Brad Johansen
Some unorganized thoughts


Thomas Aquinas first considered the principle of proportional response when he described the doctrine of double effect in Summa Theologica. Aquinas explained that a single action can have have two effects: such as saving one’s life and taking another. If the good intention (read: saving one’s life) is the one aimed at, then self-defense can be justified. Including this principle of good intention, the doctrine of double effect includes four requirements, listed below from Joseph Managan1.

A person may licitly perform an action that he foresees will produce a good effect and a bad effect provided that four conditions are verified at one and the same time:

  1. that the action in itself from its very object be good or at least indifferent;
  2. that the good effect and not the evil effect be intended;
  3. that the good effect be not produced by means of the evil effect;
  4. that there be a proportionately grave reason for permitting the evil effect

Michael Walzer2 argues (and I agree with him) that a person committing an act also must incurr a reasonable amount of risk in order to minimize the amount of harm caused.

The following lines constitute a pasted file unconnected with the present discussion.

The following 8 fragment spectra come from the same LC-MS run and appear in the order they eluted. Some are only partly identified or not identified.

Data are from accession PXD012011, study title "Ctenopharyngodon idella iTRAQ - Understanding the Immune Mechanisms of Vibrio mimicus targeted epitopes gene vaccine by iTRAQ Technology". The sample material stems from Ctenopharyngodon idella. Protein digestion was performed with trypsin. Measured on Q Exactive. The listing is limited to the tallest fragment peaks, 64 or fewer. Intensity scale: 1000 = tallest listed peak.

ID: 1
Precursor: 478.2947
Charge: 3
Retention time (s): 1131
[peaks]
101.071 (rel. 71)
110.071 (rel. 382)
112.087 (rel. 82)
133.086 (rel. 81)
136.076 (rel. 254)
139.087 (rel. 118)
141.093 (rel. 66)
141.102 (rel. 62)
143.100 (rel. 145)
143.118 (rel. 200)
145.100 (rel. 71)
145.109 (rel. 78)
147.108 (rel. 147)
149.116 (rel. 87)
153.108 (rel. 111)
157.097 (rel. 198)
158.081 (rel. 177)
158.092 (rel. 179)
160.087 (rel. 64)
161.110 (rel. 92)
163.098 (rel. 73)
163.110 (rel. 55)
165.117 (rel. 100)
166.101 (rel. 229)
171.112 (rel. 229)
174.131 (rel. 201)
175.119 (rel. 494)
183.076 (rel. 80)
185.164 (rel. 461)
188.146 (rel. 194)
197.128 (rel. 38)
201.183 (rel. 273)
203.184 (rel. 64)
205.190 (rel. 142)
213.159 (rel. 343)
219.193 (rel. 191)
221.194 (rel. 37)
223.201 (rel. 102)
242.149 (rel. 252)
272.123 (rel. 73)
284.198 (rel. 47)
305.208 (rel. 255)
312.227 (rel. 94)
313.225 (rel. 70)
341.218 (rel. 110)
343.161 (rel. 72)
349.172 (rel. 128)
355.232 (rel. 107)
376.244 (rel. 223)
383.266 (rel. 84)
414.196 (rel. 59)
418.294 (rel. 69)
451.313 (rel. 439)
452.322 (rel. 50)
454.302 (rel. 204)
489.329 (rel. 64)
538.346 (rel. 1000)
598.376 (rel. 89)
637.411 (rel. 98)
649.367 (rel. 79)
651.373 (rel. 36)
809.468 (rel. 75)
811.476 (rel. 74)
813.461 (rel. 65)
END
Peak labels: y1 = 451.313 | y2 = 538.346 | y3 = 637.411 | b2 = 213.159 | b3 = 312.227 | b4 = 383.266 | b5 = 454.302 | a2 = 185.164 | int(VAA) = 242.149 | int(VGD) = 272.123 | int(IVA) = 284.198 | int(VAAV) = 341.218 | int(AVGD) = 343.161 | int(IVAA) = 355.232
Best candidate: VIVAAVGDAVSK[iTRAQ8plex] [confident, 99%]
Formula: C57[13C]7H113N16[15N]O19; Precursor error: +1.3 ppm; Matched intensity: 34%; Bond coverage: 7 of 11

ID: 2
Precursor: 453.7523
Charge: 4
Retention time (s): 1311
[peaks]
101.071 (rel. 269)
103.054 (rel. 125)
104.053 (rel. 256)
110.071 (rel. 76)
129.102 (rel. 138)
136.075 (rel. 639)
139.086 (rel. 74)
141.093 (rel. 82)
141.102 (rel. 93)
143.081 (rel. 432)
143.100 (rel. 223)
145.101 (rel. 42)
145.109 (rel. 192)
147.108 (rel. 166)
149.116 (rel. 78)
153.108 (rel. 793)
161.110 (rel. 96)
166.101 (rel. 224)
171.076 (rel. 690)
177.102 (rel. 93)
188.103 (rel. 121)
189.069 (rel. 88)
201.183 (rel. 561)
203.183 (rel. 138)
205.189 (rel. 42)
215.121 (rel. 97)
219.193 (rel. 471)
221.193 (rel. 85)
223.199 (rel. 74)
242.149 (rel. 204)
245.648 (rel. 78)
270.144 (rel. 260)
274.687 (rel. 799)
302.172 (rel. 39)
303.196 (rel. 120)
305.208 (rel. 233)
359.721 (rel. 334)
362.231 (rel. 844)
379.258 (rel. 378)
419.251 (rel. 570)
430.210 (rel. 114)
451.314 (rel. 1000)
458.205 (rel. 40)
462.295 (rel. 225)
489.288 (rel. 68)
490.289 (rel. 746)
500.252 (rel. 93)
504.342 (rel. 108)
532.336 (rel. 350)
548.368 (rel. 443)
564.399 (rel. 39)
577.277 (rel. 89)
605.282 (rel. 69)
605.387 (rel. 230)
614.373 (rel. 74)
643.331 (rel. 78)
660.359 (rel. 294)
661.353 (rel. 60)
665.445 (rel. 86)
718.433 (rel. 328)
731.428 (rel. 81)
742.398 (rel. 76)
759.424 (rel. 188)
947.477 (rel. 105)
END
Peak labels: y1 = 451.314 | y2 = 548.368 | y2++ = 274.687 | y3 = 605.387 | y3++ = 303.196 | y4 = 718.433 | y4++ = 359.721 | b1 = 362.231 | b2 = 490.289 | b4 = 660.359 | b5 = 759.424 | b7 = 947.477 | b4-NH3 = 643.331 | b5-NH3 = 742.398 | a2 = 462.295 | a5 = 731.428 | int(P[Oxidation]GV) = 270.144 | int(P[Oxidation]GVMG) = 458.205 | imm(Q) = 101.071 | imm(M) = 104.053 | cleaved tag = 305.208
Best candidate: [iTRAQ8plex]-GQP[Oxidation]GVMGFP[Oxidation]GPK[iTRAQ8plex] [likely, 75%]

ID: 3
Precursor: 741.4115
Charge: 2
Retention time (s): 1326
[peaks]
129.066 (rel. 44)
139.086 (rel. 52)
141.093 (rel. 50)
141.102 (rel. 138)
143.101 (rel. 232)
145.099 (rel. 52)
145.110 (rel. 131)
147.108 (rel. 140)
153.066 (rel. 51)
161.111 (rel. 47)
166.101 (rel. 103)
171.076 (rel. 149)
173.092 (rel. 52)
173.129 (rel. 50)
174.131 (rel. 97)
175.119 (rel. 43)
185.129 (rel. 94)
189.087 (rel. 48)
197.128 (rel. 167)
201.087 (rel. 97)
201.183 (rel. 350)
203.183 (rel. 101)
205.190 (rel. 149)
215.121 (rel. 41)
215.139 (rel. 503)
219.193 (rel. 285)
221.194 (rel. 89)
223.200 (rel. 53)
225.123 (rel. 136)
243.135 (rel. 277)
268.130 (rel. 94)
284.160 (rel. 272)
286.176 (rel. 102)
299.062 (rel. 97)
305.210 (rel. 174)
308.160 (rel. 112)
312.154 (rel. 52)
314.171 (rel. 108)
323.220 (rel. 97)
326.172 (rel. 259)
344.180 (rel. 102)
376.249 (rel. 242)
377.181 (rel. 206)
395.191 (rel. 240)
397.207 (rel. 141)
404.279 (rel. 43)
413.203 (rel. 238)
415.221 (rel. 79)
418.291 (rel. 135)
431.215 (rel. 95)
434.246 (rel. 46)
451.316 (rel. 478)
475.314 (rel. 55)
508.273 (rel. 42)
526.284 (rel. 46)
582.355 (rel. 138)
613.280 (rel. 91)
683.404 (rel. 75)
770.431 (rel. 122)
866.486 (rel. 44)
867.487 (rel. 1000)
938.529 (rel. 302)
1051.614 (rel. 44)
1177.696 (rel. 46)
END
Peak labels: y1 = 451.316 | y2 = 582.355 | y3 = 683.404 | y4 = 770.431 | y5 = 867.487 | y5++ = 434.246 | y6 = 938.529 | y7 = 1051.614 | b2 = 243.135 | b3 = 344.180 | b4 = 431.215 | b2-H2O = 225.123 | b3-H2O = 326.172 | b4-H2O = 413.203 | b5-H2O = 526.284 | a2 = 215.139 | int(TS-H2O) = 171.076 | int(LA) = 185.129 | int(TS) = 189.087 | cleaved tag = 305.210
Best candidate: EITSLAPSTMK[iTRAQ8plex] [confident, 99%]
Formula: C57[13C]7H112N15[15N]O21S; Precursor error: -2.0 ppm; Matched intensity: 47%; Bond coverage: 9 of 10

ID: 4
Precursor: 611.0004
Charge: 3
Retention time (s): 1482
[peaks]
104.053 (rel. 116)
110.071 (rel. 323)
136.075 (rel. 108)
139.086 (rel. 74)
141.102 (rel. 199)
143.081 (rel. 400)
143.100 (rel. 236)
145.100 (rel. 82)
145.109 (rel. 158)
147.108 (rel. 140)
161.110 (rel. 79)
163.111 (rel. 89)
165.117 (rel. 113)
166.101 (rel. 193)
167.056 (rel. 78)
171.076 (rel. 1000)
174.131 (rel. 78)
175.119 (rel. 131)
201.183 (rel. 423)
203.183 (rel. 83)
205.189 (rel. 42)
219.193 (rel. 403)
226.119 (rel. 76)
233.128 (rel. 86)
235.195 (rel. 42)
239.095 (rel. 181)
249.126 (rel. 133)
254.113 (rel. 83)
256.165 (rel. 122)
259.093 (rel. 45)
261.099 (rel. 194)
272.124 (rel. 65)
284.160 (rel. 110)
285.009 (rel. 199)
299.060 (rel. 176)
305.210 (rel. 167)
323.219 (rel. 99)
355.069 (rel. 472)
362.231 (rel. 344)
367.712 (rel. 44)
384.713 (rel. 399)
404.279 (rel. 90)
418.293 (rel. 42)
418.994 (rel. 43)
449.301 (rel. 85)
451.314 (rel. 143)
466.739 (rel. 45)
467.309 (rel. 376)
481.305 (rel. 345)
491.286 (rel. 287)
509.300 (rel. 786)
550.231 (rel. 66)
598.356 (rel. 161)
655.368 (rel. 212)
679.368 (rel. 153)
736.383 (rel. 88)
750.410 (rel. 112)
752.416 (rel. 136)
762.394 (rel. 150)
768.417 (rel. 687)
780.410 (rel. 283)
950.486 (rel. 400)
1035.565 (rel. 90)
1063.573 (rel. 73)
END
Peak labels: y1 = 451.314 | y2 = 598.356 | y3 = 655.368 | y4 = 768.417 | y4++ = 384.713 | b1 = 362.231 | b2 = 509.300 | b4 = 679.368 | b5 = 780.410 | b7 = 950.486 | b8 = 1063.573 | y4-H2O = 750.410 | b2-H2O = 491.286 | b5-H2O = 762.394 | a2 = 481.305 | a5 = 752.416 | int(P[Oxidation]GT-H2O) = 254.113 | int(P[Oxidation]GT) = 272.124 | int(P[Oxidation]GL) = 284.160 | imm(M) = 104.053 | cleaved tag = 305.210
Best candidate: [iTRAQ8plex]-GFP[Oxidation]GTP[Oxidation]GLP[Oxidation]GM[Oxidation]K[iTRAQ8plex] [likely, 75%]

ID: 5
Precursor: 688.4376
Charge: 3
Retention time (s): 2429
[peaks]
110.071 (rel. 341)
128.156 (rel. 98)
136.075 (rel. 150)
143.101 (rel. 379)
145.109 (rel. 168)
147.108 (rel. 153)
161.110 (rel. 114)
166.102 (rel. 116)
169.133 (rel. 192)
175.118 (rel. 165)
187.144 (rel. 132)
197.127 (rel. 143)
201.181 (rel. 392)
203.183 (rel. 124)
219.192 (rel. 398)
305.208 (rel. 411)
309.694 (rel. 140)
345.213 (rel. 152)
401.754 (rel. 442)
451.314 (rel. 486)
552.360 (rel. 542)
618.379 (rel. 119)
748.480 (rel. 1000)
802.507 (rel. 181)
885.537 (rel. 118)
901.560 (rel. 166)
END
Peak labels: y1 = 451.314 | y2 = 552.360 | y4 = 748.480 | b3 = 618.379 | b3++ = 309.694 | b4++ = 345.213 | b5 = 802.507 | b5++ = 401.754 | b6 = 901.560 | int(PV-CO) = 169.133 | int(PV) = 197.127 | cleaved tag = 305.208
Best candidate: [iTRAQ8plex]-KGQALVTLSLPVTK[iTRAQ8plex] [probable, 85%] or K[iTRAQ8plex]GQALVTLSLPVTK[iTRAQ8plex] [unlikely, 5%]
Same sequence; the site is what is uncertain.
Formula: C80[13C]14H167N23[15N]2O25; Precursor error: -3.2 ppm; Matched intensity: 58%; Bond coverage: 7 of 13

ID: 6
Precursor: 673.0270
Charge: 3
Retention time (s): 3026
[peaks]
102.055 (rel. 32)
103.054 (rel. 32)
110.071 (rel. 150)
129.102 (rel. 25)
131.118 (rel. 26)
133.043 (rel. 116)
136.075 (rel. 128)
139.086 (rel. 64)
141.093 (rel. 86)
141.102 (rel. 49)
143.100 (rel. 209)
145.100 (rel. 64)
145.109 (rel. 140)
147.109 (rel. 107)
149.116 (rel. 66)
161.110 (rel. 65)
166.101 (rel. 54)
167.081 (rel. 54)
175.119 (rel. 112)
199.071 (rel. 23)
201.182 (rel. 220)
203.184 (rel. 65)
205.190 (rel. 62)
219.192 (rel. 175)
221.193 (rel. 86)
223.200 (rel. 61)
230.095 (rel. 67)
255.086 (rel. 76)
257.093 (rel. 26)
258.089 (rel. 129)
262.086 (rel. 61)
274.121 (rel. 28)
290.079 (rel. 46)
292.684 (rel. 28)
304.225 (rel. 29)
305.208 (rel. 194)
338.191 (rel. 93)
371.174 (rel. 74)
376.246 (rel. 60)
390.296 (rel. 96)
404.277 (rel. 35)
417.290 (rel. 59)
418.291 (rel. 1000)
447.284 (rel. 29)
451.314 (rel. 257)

Proportionality is fundamental to the exercise of modern warfare. The things we do in war should be for a specific military advantage that works towards a well-defined political goal. A disproportionate response to any particular provocation by an enemy, such as Iran, is by definition conducting military operations without regard to the military advantage sought. In other words: pointless. And illegal.


  1. Mangan, Joseph, 1949. “An Historical Analysis of the Principle of Double Effect,” Theological Studies, 10: 41–61. ↩︎

  2. Walzer, Michael, 1977. Just and Unjust Wars, New York: Basic Books, pp. 151–9; reprinted in Woodward (ed.), 261–269. ↩︎